Nutrient Reference Values

The 2006 Nutrient Reference Values for Australia and New Zealand are a set of recommended nutrient intakes used to assess dietary requirements of individuals and provide health-based guidance values for population groups in Australia and New Zealand.

Page last updated: 29 May 2018

Nutrient Reference Values

The 2006 Nutrient Reference Values for Australia and New Zealand are designed to assist nutrition and health professionals assess the dietary requirements of individuals and population groups.

They may also be used by public health nutritionists, food legislators and the food industry for dietary modelling and/or food labelling and food formulation.

Review of the 2006 Nutrient Reference Values for Australia and New Zealand

In 2011, the Department of Health in consultation with the New Zealand Ministry of Health (NZ MoH), commissioned a study to investigate the validity, and scope for undertaking a review of the 2006 Nutrient Reference Values for Australia and New Zealand.

The scoping study considered developments in comparable countries, expert opinions, stakeholder consultation and public submissions and concluded there was sufficient justification for conducting a review. The scoping study also identified the rationale and triggers for reviewing specific nutrients including changes or developments to NRVs in comparable OECD countries, emergence of new evidence, impact on public health priorities and/or concerns regarding the strength of the underlying methodology or evidence. Fluoride, iodine and sodium were identified in the scoping study as priority nutrients for review.

Methodological Framework

In 2013, the Nous Group was contracted to develop the Methodological framework for the review of NRVs (the Framework) to outline the overarching principles, methodologies, and approaches to ensure consistency of application and transparency in the NRV reviews across all nutrients. The Framework was developed through multiple rounds of consultations with technical experts and relevant stakeholders in Australia and New Zealand.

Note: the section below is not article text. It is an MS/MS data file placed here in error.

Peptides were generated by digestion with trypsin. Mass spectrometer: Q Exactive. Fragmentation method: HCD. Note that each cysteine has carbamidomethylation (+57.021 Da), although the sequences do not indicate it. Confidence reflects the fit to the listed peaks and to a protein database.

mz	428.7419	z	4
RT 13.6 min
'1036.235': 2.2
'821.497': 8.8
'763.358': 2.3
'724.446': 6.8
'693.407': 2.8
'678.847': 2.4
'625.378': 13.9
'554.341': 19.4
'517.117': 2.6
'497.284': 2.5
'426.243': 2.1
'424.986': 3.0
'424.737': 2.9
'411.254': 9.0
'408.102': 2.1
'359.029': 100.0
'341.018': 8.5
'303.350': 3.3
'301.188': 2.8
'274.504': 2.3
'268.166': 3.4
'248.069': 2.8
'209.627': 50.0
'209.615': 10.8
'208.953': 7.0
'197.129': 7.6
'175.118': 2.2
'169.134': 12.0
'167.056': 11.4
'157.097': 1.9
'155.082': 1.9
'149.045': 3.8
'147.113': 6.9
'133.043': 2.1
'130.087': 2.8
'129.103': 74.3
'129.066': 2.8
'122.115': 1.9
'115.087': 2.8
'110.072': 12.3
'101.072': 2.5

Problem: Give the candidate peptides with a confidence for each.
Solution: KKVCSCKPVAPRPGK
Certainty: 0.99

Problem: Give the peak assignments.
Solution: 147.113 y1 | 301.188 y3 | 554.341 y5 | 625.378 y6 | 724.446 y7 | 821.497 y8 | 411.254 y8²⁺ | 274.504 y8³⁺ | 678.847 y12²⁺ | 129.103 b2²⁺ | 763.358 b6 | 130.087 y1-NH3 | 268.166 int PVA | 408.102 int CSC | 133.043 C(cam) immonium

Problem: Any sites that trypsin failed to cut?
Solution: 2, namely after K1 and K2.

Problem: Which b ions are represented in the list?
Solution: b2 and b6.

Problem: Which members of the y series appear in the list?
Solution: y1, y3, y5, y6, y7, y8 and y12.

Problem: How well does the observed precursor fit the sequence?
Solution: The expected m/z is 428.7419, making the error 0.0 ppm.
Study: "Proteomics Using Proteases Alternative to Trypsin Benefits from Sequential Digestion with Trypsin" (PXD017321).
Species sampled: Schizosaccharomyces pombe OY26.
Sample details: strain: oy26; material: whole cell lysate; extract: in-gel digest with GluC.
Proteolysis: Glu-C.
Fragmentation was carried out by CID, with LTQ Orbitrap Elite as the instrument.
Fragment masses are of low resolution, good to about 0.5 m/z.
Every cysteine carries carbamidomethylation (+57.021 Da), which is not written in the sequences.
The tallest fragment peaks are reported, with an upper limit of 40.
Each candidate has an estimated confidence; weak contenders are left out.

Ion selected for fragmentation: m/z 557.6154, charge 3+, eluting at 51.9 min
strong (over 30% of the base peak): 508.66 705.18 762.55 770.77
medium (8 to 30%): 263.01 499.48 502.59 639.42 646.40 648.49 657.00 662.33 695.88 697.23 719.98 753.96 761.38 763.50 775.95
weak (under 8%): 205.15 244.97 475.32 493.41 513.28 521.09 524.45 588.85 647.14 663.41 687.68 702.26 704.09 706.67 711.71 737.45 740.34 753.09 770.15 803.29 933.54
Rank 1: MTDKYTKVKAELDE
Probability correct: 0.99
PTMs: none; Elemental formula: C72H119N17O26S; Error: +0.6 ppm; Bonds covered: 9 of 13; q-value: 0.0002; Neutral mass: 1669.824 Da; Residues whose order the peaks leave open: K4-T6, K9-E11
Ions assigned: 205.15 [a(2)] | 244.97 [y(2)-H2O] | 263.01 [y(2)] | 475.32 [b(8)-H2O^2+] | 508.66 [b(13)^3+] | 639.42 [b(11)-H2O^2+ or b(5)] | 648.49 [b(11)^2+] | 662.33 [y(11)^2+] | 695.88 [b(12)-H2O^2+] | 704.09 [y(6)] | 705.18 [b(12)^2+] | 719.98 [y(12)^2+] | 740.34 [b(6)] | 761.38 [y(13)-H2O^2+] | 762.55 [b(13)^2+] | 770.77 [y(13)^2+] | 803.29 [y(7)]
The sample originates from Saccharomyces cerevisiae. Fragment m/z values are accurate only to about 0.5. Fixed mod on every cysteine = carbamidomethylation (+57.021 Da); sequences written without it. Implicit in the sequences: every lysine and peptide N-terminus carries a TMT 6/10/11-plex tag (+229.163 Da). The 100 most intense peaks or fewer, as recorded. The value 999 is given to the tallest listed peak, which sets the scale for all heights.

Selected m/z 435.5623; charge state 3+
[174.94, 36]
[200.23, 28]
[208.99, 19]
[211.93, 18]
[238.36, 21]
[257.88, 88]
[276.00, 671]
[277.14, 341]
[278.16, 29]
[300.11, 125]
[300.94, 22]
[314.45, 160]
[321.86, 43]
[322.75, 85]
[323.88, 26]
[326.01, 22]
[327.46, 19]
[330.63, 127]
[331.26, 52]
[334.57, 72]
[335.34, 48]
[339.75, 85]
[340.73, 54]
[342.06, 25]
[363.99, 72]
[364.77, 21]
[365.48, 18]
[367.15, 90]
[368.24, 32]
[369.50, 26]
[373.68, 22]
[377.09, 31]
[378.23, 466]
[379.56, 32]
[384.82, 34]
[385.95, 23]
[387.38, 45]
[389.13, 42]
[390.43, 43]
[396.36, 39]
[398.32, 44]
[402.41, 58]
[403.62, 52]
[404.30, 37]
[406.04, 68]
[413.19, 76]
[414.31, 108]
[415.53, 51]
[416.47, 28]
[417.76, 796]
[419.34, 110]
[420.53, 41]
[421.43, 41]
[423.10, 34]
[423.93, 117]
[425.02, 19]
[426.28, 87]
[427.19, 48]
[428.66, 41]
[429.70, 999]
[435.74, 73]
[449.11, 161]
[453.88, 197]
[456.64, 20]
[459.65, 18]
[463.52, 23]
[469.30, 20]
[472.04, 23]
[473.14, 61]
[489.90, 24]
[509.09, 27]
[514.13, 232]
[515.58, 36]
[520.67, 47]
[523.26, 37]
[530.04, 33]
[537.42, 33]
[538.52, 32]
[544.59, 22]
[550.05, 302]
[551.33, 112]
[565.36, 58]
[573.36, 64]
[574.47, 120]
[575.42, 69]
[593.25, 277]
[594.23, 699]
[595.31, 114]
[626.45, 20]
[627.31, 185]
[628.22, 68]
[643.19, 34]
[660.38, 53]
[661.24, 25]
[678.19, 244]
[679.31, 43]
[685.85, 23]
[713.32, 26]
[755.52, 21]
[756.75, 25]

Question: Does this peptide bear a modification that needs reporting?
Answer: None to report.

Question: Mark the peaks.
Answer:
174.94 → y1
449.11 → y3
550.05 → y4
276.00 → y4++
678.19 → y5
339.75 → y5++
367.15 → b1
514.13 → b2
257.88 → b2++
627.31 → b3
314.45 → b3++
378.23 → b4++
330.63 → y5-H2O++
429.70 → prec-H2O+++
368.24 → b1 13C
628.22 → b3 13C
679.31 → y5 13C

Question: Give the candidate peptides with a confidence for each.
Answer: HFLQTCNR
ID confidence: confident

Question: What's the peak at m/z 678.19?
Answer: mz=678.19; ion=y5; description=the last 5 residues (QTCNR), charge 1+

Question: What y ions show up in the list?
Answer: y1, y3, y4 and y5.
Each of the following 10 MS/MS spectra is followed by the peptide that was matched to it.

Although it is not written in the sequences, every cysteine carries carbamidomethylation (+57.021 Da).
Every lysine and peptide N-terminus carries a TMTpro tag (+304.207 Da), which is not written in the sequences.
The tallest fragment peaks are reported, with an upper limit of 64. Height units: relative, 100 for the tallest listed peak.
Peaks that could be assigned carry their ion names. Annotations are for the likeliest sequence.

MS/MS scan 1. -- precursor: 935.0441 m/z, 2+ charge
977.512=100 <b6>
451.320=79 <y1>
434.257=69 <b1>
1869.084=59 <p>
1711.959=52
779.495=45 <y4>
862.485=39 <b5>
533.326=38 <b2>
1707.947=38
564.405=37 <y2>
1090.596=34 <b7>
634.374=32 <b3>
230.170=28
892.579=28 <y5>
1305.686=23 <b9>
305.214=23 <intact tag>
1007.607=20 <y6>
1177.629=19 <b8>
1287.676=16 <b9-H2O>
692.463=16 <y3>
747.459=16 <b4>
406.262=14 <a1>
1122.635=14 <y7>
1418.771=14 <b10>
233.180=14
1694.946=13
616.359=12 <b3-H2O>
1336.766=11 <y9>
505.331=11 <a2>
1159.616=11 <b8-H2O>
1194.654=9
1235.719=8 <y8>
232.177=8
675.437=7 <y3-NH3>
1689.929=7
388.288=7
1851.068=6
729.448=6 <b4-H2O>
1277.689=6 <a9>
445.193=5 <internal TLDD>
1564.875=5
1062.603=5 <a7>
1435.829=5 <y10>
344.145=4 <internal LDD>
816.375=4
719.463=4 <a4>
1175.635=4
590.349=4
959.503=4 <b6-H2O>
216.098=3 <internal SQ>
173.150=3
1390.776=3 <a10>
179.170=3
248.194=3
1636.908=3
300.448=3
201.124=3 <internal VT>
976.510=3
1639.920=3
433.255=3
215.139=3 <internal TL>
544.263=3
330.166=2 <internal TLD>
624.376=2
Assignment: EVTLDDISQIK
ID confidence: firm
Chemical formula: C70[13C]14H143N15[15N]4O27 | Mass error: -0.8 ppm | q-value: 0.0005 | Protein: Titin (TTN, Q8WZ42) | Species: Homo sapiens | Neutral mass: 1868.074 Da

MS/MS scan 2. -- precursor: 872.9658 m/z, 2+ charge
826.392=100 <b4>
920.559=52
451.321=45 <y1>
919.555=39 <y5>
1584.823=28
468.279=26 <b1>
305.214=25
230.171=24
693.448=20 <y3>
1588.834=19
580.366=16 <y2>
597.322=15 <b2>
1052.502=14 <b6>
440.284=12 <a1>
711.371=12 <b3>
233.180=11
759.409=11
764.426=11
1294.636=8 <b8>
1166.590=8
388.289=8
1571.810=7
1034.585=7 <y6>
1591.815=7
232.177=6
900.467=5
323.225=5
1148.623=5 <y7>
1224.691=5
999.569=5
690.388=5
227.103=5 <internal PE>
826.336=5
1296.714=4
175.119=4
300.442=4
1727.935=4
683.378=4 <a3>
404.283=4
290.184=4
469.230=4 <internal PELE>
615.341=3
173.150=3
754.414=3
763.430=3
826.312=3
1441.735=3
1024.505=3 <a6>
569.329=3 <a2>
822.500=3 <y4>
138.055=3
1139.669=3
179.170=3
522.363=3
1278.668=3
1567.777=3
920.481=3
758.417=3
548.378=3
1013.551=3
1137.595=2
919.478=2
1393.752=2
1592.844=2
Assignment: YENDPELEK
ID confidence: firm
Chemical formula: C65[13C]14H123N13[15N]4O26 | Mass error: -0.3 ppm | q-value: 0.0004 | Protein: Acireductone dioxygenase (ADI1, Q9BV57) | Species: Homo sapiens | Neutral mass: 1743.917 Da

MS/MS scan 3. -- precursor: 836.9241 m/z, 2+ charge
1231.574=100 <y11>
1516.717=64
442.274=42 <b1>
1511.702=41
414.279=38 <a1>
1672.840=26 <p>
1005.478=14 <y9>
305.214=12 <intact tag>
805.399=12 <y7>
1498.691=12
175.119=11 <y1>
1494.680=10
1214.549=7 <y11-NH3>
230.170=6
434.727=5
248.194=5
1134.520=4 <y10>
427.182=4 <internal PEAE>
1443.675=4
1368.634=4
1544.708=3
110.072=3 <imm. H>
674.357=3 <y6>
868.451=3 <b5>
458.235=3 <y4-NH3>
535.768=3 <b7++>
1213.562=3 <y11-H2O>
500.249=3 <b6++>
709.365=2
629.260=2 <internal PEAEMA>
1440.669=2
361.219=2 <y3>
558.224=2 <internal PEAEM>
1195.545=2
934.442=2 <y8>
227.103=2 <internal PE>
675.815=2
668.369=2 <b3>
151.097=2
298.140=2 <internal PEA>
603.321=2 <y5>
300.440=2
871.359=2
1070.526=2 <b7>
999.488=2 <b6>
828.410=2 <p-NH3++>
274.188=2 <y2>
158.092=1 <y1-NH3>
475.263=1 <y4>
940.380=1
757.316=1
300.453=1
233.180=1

The Framework is designed for application across a range of nutrients and provides high level guidance that should not be impacted by characteristics unique to specific nutrients.

In order to test the Framework, some of the reference values for fluoride, sodium and iodine are being reviewed. A full review of these nutrients will be considered in the future.

Review of fluoride, sodium and iodine nutrient reference values

The review of the fluoride NRVs for the Adequate Intake (AI) and the Upper Level of Intake (UL) for infants and young children is now complete with these NRVs being approved by the National Health and Medical Research Council (NHMRC) on 21 November 2016. These were published in March 2017.

The review of the sodium UL and Suggested Dietary Target (SDT) for adults was approved by the NHMRC on 13 July 2017. These were published in September 2017.

In March 2018, the Australian Government Department of Health commissioned the NHMRC to continue the priority driven review of nutrients. This includes reviewing the evidence and updating the remaining fluoride and sodium NRVs not reviewed in 2016 and 2017; the iodine NRVs and all adequate intake NRVs for infants. These reviews will be undertaken using a phased approach over three years, commencing with sodium and iodine in 2018.

Further information on the Framework, the revised NRVs for fluoride and sodium and the review process can be found at the Nutrient Reference Values website and the NHMRC website.

Governance

The review is funded by the Australian Government Department of Health and the New Zealand Ministry of Health. The review will be overseen by a Steering Group Advisory Committee comprising of representatives from each government organisation who oversees the funding and strategic decisions of the review, together with subject matter experts from Australia and New Zealand. Nutrient specific Expert Working Groups will also be engaged to advise on the review of each nutrient, comprising members with a broad range of expertise including in micronutrients, toxicology, nutrition risk assessment, public health, end user needs, research, chronic disease and nutrition.